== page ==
At some time or another, most of us take on a home improvement project. Think about your last undertaking. Whether you acted of your own volition and built that intricate mosaic end table you've been dreaming of, or you acted out of necessity and fixed a leaky faucet, chances are you could have benefited from some safety gear. Even if you're no handyman and you don't seek out opportunities to fix or build things, you should still keep some staple pieces of protection equipment on hand for when DIY projects come up. These five core items will help keep you safe and make your job easier!
Safety goggles help protect your eyes from debris like dust, wood or metal shavings, especially when you're using power tools that create flyaway particles. Eye gear also guards against toxic solvents like furniture varnish, polish and general household cleaners. Protective goggles are bigger than typical reading glasses (some models are designed to fit over your glasses), and they wrap around the sides of your face. They're inexpensive and widely available. Make sure to select ones that fit your face well, and try them on before making your purchase. Look up and down and side to side. If the goggles stay on the bridge of your nose comfortably, you've got a good fit.
Some projects around the home require the use of loud tools like a jackhammer, chain saw or drill. Before you tackle these tasks, insert earplugs to protect your ear drums -- they're more sensitive than you might think! If you're exposed to sounds 85 decibels or more for extended amounts of time -- which isn't unimaginable if you're using a lawn mower, leaf blower or woodworking tools -- you are contributing to noise-induced hearing loss. What's more, the damage done to your inner ear is permanent. Hearing protection devices come with a noise reduction rating (NRR), and most of them block out approximately 20 decibels of noise. You can achieve maximum reduction (about 50 decibels) by wearing canal plugs along with earmuffs. Canal plugs can be purchased over-the-counter, or you can have them custom-made.
A pair of good-quality all-purpose work gloves is a staple piece of protection gear for house duties. Wear them when handling heavy or sharp objects that can pierce your skin, including wood furniture or planks that can splinter. There's no "right" kind of glove for you, as it's a matter of personal preference. There are many styles available that vary by fit, material and extra features. Select a pair with characteristics that are best suited for your most common chores and projects. Tight-fitting styles make it easier to handle items and to feel what you're doing through the material. Softer, thinner fabrics like cotton or polypropylene might be more comfortable, but they aren't as hardy as leather or rubber. Some gloves are made with gripping material on the inside pad of the hand or fingertips, which can help you grasp objects as you're working.
Whether you're fixing a leaking pipe under your sink, laying tile or scrubbing baseboards, these DIY projects will require that you kneel down. To keep your knees bruise- and ache-free, use kneepads or a portable mat. There are loads of styles and materials to choose from. If you need to get up and down and reposition yourself often, kneepads work great. On the other hand, if you can work from the same spot on the ground, a portable foam work mat or even an automotive vinyl work mat might be more comfortable. Kneepads cost around $5, while mats are more costly.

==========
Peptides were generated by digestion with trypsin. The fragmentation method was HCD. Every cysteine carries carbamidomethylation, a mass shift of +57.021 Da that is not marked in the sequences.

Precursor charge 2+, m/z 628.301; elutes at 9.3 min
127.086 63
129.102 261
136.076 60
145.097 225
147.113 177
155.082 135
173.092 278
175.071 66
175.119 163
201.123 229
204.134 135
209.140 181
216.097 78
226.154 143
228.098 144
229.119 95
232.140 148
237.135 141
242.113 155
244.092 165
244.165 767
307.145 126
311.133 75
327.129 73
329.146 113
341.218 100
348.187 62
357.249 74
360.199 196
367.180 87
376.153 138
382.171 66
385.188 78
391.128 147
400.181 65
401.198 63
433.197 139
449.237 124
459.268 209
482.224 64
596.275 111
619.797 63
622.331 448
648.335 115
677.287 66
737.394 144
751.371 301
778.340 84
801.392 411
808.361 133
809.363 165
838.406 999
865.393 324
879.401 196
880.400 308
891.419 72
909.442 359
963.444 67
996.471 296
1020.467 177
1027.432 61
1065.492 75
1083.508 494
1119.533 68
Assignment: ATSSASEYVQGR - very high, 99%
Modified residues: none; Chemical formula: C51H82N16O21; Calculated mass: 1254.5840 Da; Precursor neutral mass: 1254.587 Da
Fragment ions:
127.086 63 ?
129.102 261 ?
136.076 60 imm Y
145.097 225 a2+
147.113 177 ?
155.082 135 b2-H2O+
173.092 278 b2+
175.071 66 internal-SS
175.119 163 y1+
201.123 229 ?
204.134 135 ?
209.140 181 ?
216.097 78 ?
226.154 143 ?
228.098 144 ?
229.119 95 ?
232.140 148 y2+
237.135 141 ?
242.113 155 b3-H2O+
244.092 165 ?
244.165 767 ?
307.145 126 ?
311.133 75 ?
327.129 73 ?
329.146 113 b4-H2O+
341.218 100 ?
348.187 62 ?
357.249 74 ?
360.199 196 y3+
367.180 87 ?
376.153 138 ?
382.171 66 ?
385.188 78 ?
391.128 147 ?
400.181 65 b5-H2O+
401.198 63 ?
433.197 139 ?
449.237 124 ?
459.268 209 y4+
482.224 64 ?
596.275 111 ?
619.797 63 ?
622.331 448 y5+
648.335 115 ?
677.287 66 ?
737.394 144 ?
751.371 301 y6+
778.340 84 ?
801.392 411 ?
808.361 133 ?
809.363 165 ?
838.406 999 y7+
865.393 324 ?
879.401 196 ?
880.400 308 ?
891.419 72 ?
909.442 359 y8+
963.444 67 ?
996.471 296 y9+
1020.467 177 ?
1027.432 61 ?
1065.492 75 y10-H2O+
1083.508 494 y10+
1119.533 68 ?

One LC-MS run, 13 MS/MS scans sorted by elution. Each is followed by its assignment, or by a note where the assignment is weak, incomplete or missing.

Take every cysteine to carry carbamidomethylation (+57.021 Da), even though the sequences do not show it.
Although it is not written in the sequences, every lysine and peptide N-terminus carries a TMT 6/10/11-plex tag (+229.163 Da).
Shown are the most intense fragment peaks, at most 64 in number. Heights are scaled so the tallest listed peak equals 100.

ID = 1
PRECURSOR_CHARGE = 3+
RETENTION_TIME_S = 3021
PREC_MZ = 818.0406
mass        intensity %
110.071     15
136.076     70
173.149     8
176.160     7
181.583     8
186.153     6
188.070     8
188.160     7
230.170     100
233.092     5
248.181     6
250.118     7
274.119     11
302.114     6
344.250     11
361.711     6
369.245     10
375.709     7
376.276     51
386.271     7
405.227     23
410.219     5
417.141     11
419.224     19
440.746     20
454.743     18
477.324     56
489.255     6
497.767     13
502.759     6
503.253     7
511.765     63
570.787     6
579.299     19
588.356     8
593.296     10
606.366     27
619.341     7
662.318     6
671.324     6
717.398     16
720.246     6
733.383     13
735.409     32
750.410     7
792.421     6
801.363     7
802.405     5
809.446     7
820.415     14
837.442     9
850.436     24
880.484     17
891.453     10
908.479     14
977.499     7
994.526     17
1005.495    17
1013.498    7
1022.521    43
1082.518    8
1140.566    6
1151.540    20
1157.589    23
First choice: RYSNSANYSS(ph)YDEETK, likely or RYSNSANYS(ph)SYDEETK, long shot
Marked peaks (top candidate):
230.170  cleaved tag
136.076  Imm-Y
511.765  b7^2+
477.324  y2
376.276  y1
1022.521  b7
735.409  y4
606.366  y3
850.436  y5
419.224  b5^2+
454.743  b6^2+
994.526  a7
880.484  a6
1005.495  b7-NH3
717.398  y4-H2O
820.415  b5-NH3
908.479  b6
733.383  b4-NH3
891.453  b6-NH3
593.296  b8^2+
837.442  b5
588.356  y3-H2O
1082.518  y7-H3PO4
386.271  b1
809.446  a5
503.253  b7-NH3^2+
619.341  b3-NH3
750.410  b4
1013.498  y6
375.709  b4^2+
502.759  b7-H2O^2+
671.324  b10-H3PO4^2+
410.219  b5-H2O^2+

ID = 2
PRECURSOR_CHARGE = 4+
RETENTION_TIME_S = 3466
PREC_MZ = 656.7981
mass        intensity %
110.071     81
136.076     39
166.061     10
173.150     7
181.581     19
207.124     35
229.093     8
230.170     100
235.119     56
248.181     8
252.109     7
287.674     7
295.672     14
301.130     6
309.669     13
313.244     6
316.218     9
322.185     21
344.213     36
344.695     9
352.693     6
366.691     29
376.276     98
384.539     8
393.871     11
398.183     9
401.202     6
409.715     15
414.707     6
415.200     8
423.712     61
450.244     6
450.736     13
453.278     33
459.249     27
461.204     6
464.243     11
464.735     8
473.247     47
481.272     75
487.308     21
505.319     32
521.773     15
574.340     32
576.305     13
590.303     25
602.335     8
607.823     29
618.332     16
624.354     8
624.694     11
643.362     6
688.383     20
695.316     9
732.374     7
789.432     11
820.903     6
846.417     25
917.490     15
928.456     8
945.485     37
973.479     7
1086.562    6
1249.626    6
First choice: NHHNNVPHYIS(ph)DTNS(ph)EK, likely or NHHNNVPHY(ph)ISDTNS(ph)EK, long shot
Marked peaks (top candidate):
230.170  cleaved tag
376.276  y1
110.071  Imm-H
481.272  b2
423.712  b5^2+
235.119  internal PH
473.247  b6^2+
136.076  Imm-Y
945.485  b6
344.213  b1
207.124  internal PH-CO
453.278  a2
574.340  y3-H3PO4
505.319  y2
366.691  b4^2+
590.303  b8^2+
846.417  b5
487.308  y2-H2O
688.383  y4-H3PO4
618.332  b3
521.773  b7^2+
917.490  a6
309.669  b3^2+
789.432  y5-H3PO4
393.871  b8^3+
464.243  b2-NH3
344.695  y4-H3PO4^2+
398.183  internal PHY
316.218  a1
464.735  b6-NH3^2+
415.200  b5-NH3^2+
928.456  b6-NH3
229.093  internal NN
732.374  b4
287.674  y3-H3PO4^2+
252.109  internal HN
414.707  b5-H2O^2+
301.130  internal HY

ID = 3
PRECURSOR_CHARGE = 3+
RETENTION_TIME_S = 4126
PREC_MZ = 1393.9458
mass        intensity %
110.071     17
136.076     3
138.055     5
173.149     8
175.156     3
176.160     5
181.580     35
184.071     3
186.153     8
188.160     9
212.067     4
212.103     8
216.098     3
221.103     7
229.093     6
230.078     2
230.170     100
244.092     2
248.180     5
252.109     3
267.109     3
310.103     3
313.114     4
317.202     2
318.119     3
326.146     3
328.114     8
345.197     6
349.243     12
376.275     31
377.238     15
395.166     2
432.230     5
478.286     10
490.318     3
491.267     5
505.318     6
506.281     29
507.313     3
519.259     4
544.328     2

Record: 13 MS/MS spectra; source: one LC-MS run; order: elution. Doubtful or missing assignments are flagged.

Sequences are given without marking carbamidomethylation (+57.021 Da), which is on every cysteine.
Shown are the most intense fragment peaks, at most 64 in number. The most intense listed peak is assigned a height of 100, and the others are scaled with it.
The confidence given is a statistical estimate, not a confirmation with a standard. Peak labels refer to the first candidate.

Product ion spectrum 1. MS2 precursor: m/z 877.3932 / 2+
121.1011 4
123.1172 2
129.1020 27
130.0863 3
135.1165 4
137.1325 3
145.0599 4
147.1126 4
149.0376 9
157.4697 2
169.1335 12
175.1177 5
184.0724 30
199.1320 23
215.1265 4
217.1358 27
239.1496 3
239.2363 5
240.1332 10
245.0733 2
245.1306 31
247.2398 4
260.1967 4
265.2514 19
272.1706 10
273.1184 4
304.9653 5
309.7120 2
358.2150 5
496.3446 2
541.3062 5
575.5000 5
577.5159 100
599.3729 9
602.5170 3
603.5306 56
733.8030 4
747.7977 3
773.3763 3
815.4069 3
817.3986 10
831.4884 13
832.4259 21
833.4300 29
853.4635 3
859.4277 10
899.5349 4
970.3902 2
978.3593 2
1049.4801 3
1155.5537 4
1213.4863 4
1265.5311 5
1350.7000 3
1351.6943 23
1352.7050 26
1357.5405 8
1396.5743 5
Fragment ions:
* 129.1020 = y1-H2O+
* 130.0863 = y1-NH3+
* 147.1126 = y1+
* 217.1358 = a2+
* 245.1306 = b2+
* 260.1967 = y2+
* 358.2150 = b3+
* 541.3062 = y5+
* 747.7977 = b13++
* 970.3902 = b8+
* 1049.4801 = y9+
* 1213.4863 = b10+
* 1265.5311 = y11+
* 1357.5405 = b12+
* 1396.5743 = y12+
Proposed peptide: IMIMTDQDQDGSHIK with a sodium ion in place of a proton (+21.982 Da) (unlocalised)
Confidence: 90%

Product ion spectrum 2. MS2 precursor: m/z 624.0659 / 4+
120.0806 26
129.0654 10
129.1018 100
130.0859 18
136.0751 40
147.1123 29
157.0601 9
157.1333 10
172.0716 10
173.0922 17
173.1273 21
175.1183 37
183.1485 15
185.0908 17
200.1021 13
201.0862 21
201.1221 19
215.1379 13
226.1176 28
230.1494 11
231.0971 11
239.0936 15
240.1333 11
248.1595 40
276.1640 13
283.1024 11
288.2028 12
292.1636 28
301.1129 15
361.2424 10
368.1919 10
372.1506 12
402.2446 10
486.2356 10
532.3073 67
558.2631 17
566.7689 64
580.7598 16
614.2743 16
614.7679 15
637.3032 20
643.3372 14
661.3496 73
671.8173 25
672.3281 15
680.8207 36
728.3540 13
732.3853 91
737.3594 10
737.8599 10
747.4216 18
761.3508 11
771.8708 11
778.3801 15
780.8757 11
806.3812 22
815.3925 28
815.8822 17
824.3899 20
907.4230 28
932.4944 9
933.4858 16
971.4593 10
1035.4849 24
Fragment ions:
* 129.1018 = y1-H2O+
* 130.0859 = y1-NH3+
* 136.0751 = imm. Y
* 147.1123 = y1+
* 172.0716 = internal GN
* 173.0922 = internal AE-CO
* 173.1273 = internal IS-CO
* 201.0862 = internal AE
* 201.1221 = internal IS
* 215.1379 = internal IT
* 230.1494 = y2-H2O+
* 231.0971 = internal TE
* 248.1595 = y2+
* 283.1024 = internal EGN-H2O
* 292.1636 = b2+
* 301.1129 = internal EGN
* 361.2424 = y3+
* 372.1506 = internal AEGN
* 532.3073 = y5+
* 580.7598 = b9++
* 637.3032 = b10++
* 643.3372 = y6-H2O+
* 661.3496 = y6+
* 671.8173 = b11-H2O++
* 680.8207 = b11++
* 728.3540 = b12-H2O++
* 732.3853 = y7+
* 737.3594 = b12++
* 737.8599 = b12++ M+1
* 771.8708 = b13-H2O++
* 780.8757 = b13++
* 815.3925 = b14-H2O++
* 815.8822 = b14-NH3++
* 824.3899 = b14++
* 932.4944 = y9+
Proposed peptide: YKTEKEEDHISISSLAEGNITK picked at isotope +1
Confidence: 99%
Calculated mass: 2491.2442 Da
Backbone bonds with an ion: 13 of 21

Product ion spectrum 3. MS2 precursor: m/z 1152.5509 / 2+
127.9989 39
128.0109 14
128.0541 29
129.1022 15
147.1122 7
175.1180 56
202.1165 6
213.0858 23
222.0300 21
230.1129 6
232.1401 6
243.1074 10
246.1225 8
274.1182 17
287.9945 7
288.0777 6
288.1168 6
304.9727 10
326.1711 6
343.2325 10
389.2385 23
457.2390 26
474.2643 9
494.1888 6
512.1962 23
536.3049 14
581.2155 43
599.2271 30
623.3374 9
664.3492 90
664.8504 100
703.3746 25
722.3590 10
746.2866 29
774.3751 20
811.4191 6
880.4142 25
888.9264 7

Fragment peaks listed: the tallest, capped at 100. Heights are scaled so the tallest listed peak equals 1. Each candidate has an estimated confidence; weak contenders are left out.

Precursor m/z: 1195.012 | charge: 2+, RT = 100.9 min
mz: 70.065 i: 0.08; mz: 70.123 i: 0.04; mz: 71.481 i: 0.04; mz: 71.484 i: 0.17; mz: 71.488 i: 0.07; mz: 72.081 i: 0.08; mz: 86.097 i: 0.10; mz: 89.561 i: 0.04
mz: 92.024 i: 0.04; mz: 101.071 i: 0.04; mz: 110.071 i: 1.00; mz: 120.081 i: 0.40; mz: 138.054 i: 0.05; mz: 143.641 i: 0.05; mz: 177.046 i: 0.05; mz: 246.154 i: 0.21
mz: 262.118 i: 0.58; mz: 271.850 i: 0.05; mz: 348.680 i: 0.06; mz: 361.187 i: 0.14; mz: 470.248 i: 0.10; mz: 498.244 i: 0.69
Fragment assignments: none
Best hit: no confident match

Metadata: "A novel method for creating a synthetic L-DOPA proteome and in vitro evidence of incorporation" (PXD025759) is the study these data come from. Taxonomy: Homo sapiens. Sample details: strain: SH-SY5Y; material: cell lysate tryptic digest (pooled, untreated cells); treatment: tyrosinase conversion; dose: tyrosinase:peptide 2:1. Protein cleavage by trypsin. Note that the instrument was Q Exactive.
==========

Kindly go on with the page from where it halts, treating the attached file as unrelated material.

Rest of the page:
Having some kind of protective clothing in your DIY gear arsenal is important. What you have on hand should be determined by what kind of DIY projects you tend to take on. If the most intense thing you do around your home is general cleaning, maybe all you need is an oversized T-shirt or apron to protect your skin or clothing from cleaning agents like bleach. Keep steel-toe boots around if you use dangerous equipment regularly like a lawn mower or weed wacker. Disposable protective coveralls are only a few dollars, and they offer full-body protection against things like dust or chemicals.
Read Shared Walls: Why Fixing Cracks Should Be at the Top of Your DIY List. Keep reading to learn why fixing cracks should be at the top of your list.
- American Floor Mats: Portable Kneeling Mats. 2010. (May 26, 2010).http://www.americanfloormats.com/portable-kneeling-mats
- Armstrong, Amanda. Real Simple. "Essential Tools for DIY Projects." 2010. (May 26, 2010).http://www.realsimple.com/home-organizing/home-improvement/maintenance-repairs/essential-tools-diy-projects-00000000016945/page17.html
- DIY-HQ: 10 Must Know Power Tools Safety Tips. 2010. (May 26, 2010).http://www.diy-hq.net/power-tools/ten-must-know-power-tools-safety-tips.html
- The National Institute of Deafness and Other Communication Disorders. "Noise-induced Hearing Loss." Feb. 9, 2009. (May 26, 2010).http://www.nidcd.nih.gov/health/hearing/noise.asp#who
- Northern Safety and Industrial: Protective Coveralls. 2010. (May 26, 2010).http://www.northernsafety.com/Top-Products/protective-coveralls
- Protective Work Gloves. 2010. (May 26, 2010).http://www.google.com/products?q=work+gloves+protection&hl=en&aq=f
- Wynn Pastor, Amy. AO Safety: Home Improvement Safety Tips. 2005. (May 26, 2010.)http://www.aosafety.com/select/tips.cfm